|Pythagoras advocating vegetarianism (1618-20); Peter Paul Rubens (1577–1640). Still Life, Frans Snyders (1579–1657). The Royal Collection (of the British Royal Family). Public domain.|
Over a year ago I exorcised the Satanic Demon Microsoft from my life, which was an exhilarating life passage—a bit like a lifelong revolutionary finally seeing his flag flying over the White House. I installed Ubuntu Linux in its place, but there are inconveniences associated with dependence upon the Open Source Software community. I have no objection to paying for software either if it works, but even video editing software for pay is hard to find for Linux.
These problems are compounded by a lack of time. The obvious first suggestion is to partition the disk and install—shudder—Microsoft Windows as an alternate operating system, yet time is a restraint here as well. Going partway back to Microsoft would give me access to a much larger software market. Yet it takes time to figure out how to partition the disk, and time to browse the Microsoft site to figure out what I need and want. On top of that, most people who edit video do so on Apple equipment, and I'm not fond of Apple and its forsaking of the industrial revolution and interchangeable parts for the sake of price gouging: "If you're gonna need Part A or Cable B, you're gonna have to buy ours, and it's gonna cost you."
So I have to kluge and hack things together. Compromise is the order of the day. Fortunately YouTube has its own video editor, which has its own set of limitations, but they are different from OpenShot's limitations, so the two somewhat complement each other. So some portions of the project get passed back and forth between YouTube and OpenShot. Adding audio tracks to video isn't too bad in OpenShot, however, I can't play back the sound inside the editor. It's like editing audio deaf.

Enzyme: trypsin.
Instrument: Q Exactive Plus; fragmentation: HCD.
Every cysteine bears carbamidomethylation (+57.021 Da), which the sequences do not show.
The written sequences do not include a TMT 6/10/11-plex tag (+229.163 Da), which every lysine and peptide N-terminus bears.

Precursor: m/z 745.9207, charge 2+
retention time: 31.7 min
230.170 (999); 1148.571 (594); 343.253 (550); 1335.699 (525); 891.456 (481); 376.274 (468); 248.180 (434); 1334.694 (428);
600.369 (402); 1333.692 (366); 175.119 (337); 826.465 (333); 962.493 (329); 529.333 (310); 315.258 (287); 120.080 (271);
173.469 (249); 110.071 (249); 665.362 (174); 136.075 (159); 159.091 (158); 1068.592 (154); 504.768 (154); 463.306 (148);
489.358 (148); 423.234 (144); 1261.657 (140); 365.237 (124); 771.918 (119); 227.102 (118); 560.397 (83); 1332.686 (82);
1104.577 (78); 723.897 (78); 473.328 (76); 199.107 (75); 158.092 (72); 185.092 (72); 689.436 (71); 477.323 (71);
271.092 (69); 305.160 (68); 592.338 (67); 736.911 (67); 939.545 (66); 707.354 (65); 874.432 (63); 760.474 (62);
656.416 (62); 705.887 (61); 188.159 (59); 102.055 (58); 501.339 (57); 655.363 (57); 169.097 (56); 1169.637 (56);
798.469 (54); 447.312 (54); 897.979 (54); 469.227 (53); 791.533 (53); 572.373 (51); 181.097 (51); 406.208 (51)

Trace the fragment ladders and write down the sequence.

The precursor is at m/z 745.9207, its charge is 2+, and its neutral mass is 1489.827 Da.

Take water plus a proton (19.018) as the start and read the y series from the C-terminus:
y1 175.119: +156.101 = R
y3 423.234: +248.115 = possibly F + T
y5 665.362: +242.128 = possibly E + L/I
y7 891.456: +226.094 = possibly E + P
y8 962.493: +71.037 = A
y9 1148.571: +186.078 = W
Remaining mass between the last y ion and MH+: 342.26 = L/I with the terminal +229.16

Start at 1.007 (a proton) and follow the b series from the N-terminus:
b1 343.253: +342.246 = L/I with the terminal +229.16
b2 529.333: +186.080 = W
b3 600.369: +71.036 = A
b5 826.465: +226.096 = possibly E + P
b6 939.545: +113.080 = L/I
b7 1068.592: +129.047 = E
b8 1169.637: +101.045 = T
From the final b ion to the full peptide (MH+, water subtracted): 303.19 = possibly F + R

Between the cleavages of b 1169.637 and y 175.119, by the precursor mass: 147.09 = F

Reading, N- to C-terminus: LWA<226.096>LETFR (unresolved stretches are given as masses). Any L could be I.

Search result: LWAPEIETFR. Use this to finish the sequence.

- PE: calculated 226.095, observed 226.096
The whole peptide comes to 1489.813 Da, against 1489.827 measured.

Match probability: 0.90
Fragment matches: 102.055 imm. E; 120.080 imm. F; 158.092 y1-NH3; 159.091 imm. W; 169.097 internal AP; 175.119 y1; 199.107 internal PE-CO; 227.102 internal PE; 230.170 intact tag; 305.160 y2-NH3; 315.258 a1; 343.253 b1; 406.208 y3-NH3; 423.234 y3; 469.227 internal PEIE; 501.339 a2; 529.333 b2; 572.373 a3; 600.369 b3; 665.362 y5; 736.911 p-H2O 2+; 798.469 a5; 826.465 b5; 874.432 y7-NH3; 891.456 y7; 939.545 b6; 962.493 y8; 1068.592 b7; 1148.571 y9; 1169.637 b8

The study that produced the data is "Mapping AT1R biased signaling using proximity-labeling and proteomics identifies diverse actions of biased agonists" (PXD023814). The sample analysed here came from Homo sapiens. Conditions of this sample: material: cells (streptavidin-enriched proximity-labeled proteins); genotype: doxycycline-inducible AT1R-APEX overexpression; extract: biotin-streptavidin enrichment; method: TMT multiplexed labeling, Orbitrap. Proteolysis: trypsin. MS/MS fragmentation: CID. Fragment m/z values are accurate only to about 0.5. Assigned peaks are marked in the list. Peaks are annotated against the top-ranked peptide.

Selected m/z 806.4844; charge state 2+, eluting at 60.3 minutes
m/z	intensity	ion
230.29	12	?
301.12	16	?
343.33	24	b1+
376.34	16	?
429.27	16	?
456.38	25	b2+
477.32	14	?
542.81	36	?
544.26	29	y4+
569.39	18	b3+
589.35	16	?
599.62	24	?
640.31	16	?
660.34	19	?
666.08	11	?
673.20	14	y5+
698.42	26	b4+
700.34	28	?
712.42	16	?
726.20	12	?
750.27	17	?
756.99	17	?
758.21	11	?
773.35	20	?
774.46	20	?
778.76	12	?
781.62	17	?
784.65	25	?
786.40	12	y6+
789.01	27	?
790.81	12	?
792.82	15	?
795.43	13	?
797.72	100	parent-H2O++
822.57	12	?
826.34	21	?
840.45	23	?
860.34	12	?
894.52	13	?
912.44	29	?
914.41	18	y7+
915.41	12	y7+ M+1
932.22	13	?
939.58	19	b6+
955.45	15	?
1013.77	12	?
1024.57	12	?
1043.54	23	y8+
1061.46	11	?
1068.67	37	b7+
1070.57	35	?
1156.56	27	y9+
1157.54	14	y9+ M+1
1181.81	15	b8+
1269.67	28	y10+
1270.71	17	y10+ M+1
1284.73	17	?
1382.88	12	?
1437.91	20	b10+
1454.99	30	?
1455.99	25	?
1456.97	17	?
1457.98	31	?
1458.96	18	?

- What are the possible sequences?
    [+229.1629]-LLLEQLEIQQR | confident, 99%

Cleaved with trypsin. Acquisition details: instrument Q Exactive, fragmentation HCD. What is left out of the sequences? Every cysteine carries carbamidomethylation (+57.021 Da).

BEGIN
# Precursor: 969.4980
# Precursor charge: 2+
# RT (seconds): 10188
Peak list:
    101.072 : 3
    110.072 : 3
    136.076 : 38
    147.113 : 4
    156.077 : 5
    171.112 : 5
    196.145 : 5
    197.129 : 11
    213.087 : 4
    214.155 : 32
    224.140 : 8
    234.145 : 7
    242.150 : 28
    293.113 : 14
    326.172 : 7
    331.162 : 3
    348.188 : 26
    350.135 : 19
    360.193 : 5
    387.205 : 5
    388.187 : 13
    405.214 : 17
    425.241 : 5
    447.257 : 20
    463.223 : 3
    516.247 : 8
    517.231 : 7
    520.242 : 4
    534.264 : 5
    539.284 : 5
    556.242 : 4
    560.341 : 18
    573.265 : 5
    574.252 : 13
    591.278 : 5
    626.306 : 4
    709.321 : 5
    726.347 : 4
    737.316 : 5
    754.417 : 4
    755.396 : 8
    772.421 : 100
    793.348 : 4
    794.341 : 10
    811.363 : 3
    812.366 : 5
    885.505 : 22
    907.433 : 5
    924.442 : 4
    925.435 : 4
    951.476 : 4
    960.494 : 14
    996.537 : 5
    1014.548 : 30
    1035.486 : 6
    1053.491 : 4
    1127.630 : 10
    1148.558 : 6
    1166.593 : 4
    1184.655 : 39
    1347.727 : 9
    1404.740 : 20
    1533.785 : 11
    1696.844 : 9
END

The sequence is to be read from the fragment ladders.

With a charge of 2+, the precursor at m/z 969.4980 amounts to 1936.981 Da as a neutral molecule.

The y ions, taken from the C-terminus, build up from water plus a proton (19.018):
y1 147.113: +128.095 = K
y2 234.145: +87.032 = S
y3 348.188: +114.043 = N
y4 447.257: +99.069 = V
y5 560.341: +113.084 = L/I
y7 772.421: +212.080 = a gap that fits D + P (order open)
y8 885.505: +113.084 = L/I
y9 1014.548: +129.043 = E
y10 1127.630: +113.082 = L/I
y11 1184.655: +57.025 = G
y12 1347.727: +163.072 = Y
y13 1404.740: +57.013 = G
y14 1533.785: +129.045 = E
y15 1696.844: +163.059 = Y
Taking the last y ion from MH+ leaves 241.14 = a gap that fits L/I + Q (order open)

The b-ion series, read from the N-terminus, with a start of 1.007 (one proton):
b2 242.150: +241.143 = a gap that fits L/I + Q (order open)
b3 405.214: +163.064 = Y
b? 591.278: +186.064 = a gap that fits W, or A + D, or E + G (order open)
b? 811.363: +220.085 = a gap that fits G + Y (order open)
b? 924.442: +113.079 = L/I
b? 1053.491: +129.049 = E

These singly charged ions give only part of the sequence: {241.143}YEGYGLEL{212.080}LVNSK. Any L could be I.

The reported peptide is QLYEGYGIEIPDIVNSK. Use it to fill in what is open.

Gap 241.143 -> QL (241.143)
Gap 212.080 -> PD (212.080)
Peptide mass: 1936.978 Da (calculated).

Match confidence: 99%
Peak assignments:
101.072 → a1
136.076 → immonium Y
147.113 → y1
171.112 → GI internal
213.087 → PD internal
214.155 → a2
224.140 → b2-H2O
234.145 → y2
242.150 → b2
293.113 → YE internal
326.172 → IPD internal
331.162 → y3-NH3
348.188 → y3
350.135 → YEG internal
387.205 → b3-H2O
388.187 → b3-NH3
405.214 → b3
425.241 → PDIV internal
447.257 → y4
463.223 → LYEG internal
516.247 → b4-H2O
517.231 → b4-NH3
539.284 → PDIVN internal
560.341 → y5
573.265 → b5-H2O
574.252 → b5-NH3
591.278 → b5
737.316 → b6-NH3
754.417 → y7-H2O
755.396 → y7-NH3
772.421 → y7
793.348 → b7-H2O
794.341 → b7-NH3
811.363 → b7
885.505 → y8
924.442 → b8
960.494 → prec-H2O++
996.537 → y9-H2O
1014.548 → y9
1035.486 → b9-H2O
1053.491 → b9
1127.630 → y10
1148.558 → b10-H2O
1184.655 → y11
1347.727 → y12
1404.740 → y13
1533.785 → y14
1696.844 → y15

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Mark Wiens, the foodie YouTuber in Southeast Asia, decided to take a trip in his and his wife's hometown of Bangkok. So they checked into a hotel a few miles from their apartment, and made a great series of videos about Bangkok's best cafes for street food and the most impressive temples and shopping spots. Sometime—whether next year or five years from now—I will begin to travel, and I wonder with how little equipment I can get by. I'd like to think that even a laptop isn't necessary. But it seems that the thing to do, rather like Mark & Ying checking into a cross-town hotel, would be to use at home just the equipment I'd have on the road for a week. Really I'd like to do it all on my Smart Phone. For one thing, I'd feel safer carrying only a smart phone down the dusty alleys of Latin America, but the main thing on my mind is traveling light. I note that the Google Play Store offers several free video editors, and as far as I know, I might even be able to find some animation software.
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The question on every beginning blogger's mind is of course: Is it working? Success in ventures like this is often asymptotic, and I expect to brush over the treetops for a while yet until some updraft, a minor viral event if I'm lucky, pushes me up a bit higher. I'm using Google's Blogger because Word Press glitches required too much time coding in PHP, but Blogger's statistics seem a bit obscure to me, so those numbers don't give me a certain idea of growth. Probably, but not certain. The stirrings of my Twitter account seem encouraging though, or so says my non-numerical intuition. So it's too soon to say. One minor heartbreak is that occasionally I've asked people for interviews or permission to use a photo, and they ask for the blog information, and I never hear from them. Presumably they don't like what they're seeing. But I am convinced to the point of certainty that if I stay with the daily contributions—this is daily blog number sixty-three—I will find my audience.
In the meantime, if anyone has a burning desire to help my efforts, I have a Patreon page.
Have a great weekend!